Rowing Safety

From Sally:

I’ve been asked to send out a Safety Reminder, especially as we are entering a darker, colder, wetter time of year, with less predictable winds.

Each rower is responsible for checking his/her station(your seat, rigger,

footstretcher…) BEFORE boat leaves the dock. Ideally, time permitting, this is done in slings before heading to the dock, so any adjustments can be made w/o having to run up to the boathouse.

 NOTE: We DO NEED to sling every boat the first time it is used after re- rigging. After a regatta, rigging in a hurry, sometimes in dark, cold, wet conditions, too often not all hardware gets on correctly. Assign one person to re-check before putting trailered boats back in the bay. Also, check HULL for any damage, and that RUDDER/FIN is straight and undamaged.

 CHECKING YOUR STATION before rowing – every practice!:

1)Rigging: All nuts/bolts, including top nut, on and tight? (reminder that nuts should be tight, but not super-tight – damages the boat) Spacers where you want them?

2)Foot Stretchers: Heel ties ok? (connected and 2″ long or less) Hardware tight?(wing nuts, center pins) Positioned where you want them?

3)Seat and slide: Working ok?

4)Oar: Undamaged? Button and collar on securely? From appropriate set of blades for your boat?

 In Fall/Winter weather it is especially important that our equipment is ready to go. But we must also get our bodies ready to go. MAKE SURE your body is WARM BEFORE launching – a few minutes of jumping jacks, running in place…whatever, to get your blood moving.

 REMINDER that Hypothermia is a real danger when the air temperature is below 40 degrees and/or the water temperature is below 50 degrees.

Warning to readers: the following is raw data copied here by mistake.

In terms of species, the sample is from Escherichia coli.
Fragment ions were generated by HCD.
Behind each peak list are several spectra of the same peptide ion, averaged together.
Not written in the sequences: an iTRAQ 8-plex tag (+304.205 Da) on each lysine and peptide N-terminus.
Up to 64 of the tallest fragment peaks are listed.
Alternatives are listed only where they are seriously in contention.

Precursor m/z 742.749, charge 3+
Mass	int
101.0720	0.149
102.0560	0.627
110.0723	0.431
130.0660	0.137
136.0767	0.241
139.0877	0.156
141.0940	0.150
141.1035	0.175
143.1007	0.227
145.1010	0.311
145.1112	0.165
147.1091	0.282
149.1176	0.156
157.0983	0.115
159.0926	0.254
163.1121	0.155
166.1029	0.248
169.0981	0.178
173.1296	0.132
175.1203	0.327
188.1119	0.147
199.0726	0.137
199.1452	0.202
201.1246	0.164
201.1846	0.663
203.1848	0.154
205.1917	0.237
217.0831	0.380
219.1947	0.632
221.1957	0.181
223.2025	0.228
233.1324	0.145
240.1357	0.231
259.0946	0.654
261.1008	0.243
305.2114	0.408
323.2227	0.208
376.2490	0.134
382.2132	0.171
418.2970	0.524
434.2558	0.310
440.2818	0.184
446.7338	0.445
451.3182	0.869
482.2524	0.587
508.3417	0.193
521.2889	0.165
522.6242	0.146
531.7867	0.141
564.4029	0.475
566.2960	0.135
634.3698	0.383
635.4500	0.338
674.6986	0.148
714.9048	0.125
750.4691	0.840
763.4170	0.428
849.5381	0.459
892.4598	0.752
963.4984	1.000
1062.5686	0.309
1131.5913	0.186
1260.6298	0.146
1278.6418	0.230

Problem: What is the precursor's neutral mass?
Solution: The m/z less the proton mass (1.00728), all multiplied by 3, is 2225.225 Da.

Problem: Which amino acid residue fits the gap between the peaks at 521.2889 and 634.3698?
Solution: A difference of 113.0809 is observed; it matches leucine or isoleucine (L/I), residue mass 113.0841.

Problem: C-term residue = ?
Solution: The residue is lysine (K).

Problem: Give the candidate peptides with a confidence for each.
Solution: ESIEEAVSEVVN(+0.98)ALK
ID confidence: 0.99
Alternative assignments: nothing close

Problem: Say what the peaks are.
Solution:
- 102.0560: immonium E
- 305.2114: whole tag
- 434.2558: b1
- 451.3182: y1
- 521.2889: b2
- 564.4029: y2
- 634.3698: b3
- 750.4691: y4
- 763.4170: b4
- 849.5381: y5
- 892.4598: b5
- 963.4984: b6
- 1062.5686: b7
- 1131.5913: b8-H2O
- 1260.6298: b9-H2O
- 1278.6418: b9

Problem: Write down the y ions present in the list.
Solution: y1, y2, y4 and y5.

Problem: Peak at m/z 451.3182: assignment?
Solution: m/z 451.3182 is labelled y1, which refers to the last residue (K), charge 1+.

USRowing recommends that if rowing in these conditions, a launch is within 100yds of your boat. Obviously, if your boat flips you will get wet, but we also can get very wet from rain and from splashing of boatmates’

oars. Staying as dry as possible is the goal. If you end up in the lake, get as much of your body out of the water as possible until help arrives.

When putting your boat back in the boathouse after practice, keep an eye out for any new damage while wiping it dry. Small problems can become big ones if not found promptly.

Take those very few extra minutes before beginning your workout to save time and possible boat and/or body injuries later. Do your part to keep our team safe!

USRowing website has a whole safety section if you want to read more.


I would add to this great safety reminder – this is the time of year to eschew cotton. Cotton is a hydrophilic material, meaning it holds onto water. In our environment, it increases temperature drop. Check your winter rowing clothing to make sure they are made of other materials; wool, acrylic, nylon, polyester, silk are all better material options. This includes your socks! Your feet will be much happier in non-cotton socks. (FYI-there are $5 options at Berg’s…)


I would also recommend a thin wind shirt for our nastier rows. Take it off when we are in the thick of our workout, but it will be a great barrier during warm-up and while heading back to the dock. Wind + wet clothing = fast temperature drop. Especially when already vasodilated due to a great workout!


Please feel free to send any questions my way.




Posted on October 12, 2011, in Uncategorized. Bookmark the permalink. Leave a comment.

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